Dr. April Castillo is a Preventive Medicine physician who focuses on maternal and infant health and breastfeeding medicine, with an emphasis on decreasing health disparities. Her goal is to improve breastfeeding/chestfeeding support for parent-infant dyads, to increase breastfeeding rates and prevent death and chronic disease for infants and birthing parents.
Antenatal hand expression of colostrum, or antenatal colostrum expression (ACE) promotes positive breastfeeding outcomes; it is believed to prevent delayed lactogenesis II (helps milk to come in sooner), and it provides mothers with stored colostrum in case her child needs supplementation, preventing the need for early formula supplementation. Additionally, it increases maternal confidence in their ability to breastfeed and comfort with the skill of hand expression. However, this skill has not traditionally been taught to pregnant women due to unproven concerns about the possibility of impacting birth outcomes. Multiple recent studies have shown the safety of ACE, however little research has been done on the efficacy of ACE education programs towards improving breastfeeding outcomes. The purpose of this unblinded randomized controlled trial will be to test the theory that counseling women on antenatal hand expression of colostrum will increase duration of breastfeeding and rates of breastfeeding exclusivity. A secondary measure will be time to lactogenesis, measured with milk biomarkers to see when composition of milk changes.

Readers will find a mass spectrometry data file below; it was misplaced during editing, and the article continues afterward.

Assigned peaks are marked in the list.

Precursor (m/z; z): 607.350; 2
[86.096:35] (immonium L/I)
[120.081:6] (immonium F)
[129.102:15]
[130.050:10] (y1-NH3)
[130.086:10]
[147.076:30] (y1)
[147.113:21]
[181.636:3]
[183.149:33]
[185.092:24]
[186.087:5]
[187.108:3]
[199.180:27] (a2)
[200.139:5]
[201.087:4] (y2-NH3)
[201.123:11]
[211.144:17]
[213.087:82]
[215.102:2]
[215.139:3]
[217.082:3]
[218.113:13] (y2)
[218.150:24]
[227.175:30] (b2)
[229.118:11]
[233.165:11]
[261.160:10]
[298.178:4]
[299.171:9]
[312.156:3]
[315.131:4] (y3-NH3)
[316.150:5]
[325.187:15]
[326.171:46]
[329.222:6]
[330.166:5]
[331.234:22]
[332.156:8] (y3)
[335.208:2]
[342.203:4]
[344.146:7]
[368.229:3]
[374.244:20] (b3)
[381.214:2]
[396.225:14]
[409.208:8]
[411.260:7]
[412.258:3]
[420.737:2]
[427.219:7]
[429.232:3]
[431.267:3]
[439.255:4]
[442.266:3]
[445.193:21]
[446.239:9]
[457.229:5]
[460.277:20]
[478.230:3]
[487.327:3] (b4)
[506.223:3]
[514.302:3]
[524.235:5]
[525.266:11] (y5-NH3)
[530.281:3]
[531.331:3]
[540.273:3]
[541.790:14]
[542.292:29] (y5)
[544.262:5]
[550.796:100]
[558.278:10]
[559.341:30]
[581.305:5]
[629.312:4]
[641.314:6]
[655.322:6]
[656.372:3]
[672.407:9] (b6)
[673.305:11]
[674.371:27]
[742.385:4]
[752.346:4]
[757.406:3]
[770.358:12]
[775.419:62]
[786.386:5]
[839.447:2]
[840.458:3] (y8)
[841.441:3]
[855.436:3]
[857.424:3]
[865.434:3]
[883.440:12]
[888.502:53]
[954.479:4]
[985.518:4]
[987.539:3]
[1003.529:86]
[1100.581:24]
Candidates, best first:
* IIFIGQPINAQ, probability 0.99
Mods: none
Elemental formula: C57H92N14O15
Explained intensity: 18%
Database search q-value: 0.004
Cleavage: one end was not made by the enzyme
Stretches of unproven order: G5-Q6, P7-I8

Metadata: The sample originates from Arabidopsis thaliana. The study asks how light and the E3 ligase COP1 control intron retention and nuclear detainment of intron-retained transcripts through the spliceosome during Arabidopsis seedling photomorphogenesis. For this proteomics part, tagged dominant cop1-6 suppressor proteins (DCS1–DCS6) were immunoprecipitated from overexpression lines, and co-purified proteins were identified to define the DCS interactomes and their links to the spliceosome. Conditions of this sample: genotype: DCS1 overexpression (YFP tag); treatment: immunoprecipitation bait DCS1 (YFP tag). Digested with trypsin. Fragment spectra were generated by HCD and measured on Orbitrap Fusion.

Amanda Levinson, PhD
Counselor, Postdoctoral Fellow
Stony Brook University Psychology Consortium
"Developing an Ecologically Valid Toolkit for the Assessment of Postpartum Maternal Reward Responsiveness"
Dr. Amanda Levinson uses EEG, a non-invasive affective neuroscience technique, to study the way the human brain adapts to parenthood. Her goal is to better understand how we can best support parents as they take on the challenging and important role of caregiver.
The first year of parenting a new baby can be a wonderful period of growth and development (for parents as well as for the baby), but it can also be a challenging time with many unique demands and pressures. The adjustment to parenthood is a time when new mothers are at increased risk for depression and anxiety. Brain responses to rewards are an important indicator of mental health.
Currently, there are no research methods for specifically measuring the unique rewards of early parenthood. As an SBU LINCATS fellow, Dr. Levinson is using interviews with new mothers (within the first year after baby is born) to find out what they see as most rewarding about their role as parents. Dr. Levinson's study will then use EEG/ERP techniques to measure brain responses to these specific rewarding experiences of parenting. The goal of this study is to create effective, reliable ways to measure responsiveness to the rewards of new parenting.